Edited by nomadpete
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9 hours ago, Jerry_Atrick said:

Does Aussie Rugby have women commentators?

Can't speak for Rugby Union (does anybody actually watch it?), but the NRL has some good female commentators. They work as commentators on the touch line or on the panel in the commentary box but don't generally call the game. Only a small percentage of commentators do the actual calling.

Edited by willedoo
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1 hour ago, red750 said:

The sport where male commentators regularly get almost hysterical is F1 racing.It used to be Murray Walker

Some commentators remain in control of their emotions no matter how tense the game becomes. Just think of Ted Lowe describing a game on Pot Black. 

Pot Black .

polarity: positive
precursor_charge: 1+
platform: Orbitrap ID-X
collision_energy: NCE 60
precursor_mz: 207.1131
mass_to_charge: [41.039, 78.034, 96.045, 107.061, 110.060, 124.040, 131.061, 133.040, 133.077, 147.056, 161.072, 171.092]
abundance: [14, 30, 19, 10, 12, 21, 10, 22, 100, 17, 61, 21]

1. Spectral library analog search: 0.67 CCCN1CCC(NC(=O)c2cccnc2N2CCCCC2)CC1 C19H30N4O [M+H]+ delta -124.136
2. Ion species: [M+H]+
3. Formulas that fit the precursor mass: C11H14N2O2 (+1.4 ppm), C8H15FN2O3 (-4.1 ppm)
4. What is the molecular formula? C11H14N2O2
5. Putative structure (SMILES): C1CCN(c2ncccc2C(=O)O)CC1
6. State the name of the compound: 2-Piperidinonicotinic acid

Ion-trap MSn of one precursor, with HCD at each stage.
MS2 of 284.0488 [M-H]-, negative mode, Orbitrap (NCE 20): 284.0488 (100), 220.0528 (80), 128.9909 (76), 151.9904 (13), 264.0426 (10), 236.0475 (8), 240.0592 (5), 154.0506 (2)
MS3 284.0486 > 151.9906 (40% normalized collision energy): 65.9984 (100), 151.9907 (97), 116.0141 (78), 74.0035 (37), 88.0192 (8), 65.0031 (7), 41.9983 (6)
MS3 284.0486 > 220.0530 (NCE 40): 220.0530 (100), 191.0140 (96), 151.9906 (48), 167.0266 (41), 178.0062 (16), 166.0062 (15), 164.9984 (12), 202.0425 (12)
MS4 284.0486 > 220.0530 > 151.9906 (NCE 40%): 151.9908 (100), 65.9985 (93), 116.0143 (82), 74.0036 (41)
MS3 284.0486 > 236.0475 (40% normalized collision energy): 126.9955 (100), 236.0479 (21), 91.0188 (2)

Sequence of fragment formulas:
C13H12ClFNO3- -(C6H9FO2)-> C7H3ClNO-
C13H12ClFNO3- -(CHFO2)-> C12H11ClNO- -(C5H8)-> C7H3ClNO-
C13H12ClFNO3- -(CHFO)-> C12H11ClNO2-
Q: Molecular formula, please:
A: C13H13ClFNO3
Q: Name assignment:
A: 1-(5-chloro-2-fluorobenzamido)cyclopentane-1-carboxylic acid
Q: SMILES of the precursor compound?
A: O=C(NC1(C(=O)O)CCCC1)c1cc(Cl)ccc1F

Legendary commentator Ted Lowe is credited with producing one of the most memorable British sports quotes. Aware that not all viewers had colour televisions,  he told them: “and for those of you who are watching in black and white, the pink is next to the green.”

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45 minutes ago, Yenn said:

Seems appropriate to me Girly sport, girly commentator!

I remember one time having dinner at the Gap View Hotel in Alice Springs. There was a group of Victorian tourists watching the AFL grand final on the big screen and an American lady tourist had struck up a conversation with them. She was gobsmacked at how rough the game was and that the players were not wearing body armour like the gridiron players do. I remember thinking that if she thought AFL was a rough game, she'd probably feint if she saw an NRL Origin match. It's hard to visualise how big the gridiron players really are with all the added padding.